Each run is a gift

“At age 49, I was a 215-pound, weightlifting gym rat. In the summer of 2010, my wife told me that for her birthday in December, she wanted to run a half marathon. I hadn’t the foggiest idea what I was doing, but I talked her into letting me train her. That December, we ran and finished our first race. Two months later, I found out that also crossing the finish line with us was a Stage IV T3 sized tumor directly behind my Adam’s apple. Treatment started soon after. Between March and May, I lost my ability to drive due to meds, my voice due to radiation and over 40 pounds. I was declared cancer free in October and will celebrate six years this fall. I don’t lift as much as I used to, but I run more than I could have ever imagined. Each run, no matter how short or long, is a gift”- HOKA fan Christopher Nolan

Christopher is wearing the Bondi.


Emotional high

Screen-Shot-2017-09-29-at-3.20.21-PM“I’m still on an emotional high from winning The San Francisco Marathon. Just ten years ago, I not only weighed 30 pounds heavier, but also leaped from running my first 12km to my first 50km trail race in celebration of turning 30 years young. This year, I’m turning 40, and the 40th anniversary of The San Francisco Marathon finish line will always have a special place in my heart. But for me, the accomplishment has a greater meaning of hope, community, love and a lifestyle which I’m certain all runners who have crossed a finish line can relate to. Keep running amigos!”- HOKA Athlete Jorge Maravilla

Jorge’s favorite shoe is the Clayton.


Runner’s high

Screen-Shot-2017-09-29-at-3.22.24-PM“A question I get asked a lot by non-runners is if I experience ‘runner’s high’ every time I run. The answer is no — absolutely not. Some runs, especially lately, I dread. I want them to be over before they even start. Some runs leave me miles away from home, bent over beside the road, simultaneously wiping sweat from my eyes and puke from my mouth. Some runs are a battle between my brain feeling drained and wanting to quit and my heart being too stubborn to do so. Some runs are absolutely awful. But today’s run was not one of them. Today, I took it upon myself to make the most of the miles, and at last, I felt the runners high.” – HOKA Fan Janelle Rising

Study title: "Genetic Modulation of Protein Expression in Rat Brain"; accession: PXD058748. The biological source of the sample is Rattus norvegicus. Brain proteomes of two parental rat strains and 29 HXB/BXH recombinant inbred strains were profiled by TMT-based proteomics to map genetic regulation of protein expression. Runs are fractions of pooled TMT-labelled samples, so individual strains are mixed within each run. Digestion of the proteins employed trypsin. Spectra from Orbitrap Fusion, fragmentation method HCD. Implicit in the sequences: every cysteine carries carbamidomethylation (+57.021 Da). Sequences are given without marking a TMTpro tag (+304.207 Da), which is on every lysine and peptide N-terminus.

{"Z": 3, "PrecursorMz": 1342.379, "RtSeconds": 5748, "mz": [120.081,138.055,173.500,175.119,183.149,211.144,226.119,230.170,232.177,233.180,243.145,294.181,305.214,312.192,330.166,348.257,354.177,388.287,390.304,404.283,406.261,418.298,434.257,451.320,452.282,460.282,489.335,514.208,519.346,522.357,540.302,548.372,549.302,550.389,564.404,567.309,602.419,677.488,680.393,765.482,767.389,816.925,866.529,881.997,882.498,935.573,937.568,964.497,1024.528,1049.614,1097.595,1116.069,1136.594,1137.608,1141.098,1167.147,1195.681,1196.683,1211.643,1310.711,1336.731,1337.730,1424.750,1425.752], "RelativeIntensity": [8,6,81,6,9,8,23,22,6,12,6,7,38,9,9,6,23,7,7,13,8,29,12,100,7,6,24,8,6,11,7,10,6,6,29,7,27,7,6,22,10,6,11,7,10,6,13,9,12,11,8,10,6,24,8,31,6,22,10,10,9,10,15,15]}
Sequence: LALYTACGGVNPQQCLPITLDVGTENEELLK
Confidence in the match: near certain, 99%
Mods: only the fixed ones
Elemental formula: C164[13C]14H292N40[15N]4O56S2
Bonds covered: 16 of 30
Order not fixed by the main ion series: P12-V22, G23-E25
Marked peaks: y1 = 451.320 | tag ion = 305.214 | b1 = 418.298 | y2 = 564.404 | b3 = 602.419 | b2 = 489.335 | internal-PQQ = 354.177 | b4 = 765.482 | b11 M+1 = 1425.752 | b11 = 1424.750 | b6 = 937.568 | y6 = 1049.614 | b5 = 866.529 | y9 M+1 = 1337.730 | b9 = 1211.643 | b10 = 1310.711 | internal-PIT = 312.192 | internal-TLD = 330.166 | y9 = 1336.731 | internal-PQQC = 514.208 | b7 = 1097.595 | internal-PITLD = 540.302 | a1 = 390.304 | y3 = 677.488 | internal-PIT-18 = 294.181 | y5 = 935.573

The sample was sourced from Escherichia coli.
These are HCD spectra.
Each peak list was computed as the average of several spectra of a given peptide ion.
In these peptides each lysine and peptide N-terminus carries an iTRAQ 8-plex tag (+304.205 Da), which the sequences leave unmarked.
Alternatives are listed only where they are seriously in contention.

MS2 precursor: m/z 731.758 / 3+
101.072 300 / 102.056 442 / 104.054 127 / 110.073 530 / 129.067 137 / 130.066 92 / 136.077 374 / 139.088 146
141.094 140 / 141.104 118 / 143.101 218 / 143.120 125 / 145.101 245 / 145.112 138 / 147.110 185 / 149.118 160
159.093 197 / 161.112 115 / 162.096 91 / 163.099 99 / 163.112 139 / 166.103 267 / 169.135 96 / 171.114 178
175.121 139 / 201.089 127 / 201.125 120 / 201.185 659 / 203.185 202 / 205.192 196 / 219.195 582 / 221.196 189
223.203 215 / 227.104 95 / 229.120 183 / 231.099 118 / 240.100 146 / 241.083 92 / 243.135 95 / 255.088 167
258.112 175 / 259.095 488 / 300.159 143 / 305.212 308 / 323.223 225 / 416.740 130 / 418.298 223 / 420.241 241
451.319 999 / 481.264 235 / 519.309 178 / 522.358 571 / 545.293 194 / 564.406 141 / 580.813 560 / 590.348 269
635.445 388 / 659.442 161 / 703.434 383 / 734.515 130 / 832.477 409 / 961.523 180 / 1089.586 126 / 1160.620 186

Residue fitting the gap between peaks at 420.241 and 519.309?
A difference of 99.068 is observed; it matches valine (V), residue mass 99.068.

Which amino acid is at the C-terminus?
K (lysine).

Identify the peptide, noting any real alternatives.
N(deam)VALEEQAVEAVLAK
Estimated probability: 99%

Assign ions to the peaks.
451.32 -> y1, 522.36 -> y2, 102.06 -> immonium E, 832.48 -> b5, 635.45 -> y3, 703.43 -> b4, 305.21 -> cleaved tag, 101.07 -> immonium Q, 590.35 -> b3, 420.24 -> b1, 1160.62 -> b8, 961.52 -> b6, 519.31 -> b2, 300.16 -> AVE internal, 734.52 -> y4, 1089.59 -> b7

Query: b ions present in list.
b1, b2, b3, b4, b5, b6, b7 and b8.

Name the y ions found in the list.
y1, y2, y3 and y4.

Janelle is wearing the Clifton.


Supportive community

Screen-Shot-2017-09-29-at-3.23.32-PM“Running has made me realize that I’m capable of so much more than I thought. I was never considered athletic growing up — I was the band nerd. I could rock out a really awesome oboe solo, but running the mile in high school? Forget it. So, going into adulthood, I had this really negative perception of myself. I just assumed that since I was never a runner when I was younger, there was no way I could ever do it — or like it or incorporate it into a daily routine or have fun while doing it. There are so many people that can’t run or don’t want to run, and I think we forget that we have a choice. I get to make the choice daily, weekly, monthly and yearly to run. I have bad days for sure. But through this sport, I have met some of my closest friends, run in the most epic places and gotten stronger and healthier than I have ever been. To find a supportive community that has grown me into an adult runner has given me confidence. I know when I set a goal, I can accomplish that goal with a lot of hard work and determination. I literally cry every time I cross a finish line because it seems so out of this world that I just decided to run one day. I feel blessed to be surrounded by positive people that believed in me when I couldn’t or wouldn’t and kept pushing me to new limits. Running is such a mental sport, so I use it as my form of therapy and meditation. These days, I don’t get much time to be disconnected from work, life and technology. But my run time? That’s all for me. I just run.” – HOKA Fan Jackie McCloud